Planning veterans weigh in on Marion County’s farmland preservation area
Ocala Jockey Club on May 13, 2022
Editor’s Note: This article has been updated to include clarification from the county on urban growth inside and outside the urban growth boundary.
The Marion County Board of County Commissioners on June 21 will consider amending Marion County’s Comprehensive Land Plan to allow urban growth in a rural area approximately ten miles north of its urban growth boundary (UGB) in the Farmland Preservation Area, paving the way for the World Equestrian Center developers to move forward with plans to redevelop the former Ocala Jockey Club.
It has been suggested that the 4,000,00 square foot industrial space down the road at Highway 318 and I-75 called Sunny Oaks that was approved recently will provide waste water services to the new jockey club development. Sunny Oaks industrial park is also outside the UGB and in the Farmland Preservation area.
Initial plans for the 1,000-acre jockey club site envision 94 houses, a 200-room hotel, a 100-site RV park, a 9,000-seat stadium, polo fields, retail space, an exhibition area, and space for agricultural functions and competitive trail riding.
The commissioners will vote on whether to amend the county’s comprehensive plan related to the county’s Future Land Use Element. If they amend the plan, they next must decide on changing the property’s rural land-use designation to the special WEC land-use designation, which was created to allow the developer to build the World Equestrian Center.
The WEC land-use designation “identifies potential development options and maximum development amounts…whether or not a World Equestrian Center site [is] located in an urban or rural area,” according to Chris Rison, a senior planner with Marion County.
The proposed actions are sparking community concerns because the property is undeniably rural and outside the Urban Growth Boundary. Critics ask how does approving this request from the developer, and the massive project that comes with it, square with the county’s long-term plans to fight urban sprawl and preserve farmland as outlined in county’s comprehensive plan?
Among those raising concerns are local residents Gary and Judy Greenberg. Gary, who holds a master’s degree in Urban and Regional Planning from the University of Florida, helped craft the policy language in 2005 that established the county’s Farmland Preservation Area. He also helped perform the mapping analysis that led to the initial boundaries for the Farmland Preservation Area.
His efforts were in concert with the Marion County Citizens Coalition, a nonprofit organization that formed specifically to monitor growth in Marion County and to present planning options to the county commissioners.
Judy has a background in a broad spectrum of land-use issues: physical attributes including water, soil and air, and economics including transportation, jobs, and rural infrastructure. She has volunteered with the The Public Policy Institute of Marion County at the College of Central Florida and participated in numerous studies about growth consequences and traffic.
The Greenbergs recently sent a letter to the county commissioners raising objections about the proposed development. The following is an interview the Gazette conducted with the couple elaborating on their concerns.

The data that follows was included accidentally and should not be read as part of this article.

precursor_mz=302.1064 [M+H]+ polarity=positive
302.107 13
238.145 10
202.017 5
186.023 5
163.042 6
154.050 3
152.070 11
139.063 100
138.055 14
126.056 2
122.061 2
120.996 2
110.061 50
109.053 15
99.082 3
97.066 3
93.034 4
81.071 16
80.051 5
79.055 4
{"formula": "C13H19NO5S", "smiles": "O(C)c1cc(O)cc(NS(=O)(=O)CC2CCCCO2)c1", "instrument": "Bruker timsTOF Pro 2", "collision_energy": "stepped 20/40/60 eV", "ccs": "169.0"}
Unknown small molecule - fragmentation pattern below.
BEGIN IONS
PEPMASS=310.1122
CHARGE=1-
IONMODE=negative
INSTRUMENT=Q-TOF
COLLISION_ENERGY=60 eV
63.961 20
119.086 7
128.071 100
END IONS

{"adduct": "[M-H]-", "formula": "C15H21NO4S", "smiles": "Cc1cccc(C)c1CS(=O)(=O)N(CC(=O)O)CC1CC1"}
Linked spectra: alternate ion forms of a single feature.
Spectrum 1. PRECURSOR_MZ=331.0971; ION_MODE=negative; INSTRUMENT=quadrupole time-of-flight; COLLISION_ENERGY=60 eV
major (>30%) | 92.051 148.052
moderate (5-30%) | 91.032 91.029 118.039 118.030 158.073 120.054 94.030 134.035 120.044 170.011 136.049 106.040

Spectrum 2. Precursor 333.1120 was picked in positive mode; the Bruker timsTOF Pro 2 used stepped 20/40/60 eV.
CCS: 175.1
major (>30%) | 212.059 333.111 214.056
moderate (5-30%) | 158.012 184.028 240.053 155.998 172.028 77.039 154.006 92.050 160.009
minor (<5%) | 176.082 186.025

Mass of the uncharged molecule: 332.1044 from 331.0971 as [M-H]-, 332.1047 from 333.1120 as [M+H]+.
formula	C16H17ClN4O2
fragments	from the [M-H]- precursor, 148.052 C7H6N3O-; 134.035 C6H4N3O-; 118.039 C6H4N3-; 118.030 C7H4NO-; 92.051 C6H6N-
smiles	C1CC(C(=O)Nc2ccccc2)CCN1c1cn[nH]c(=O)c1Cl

Gazette: In 2005, Marion County made efforts to protect farmland by establishing a Farmland Preservation Area. What was happening locally around that time to encourage such measures and what role did you play in that preservation initiative?
Judy: In 2002, Walmart approached the commission about locating a distribution center on Irish Acres Farm in north Marion County along the U.S. 441 corridor. Citizens sent a clear and poignant message to Walmart executives and to the commission opposing the distribution center on that site. Piecemeal development requests along the U.S. 27 corridor and other rural areas gave cause for the citizens to formulate a plan for protecting the last remaining large expanses of rural lands in Marion County. Heightened concern about the health and future of Silver Springs and Rainbow Springs by the state of Florida and Marion County played heavily on the minds and hearts of the citizens. The Farmland Preservation boundaries were determined to encompass major natural land filtration attributes that impact both of these first-magnitude springs. Development had been allowed unchecked in other areas of the county that were equally important to water quality; however, once paved it is lost forever.
A big part of the initial farmland preservation efforts was aimed at protecting the function it serves as a vast network of depressions that are filled with water just waiting to perform a natural function for the springs.
My role in the preservation initiative has been to participate as a volunteer Citizen Planner providing data analysis to support good land-use decision-making by the commissioners and by providing workshops to educate the public and government about the Farmland Preservation Area and Transfer of Development Rights Program. One of the first transfer of development rights by the program resulted in the preservation of the north 100 acres of the Orange Lake Overlook just south of the town of McIntosh.
Gazette: The World Equestrian Center developer’s plans for the former Ocala Jockey Club property require the county commissioners to shift the Urban Growth Boundary into the Farmland Preservation Area. Can you explain in layman’s terms what the Urban Growth Boundary is and why it’s so important to growth planning?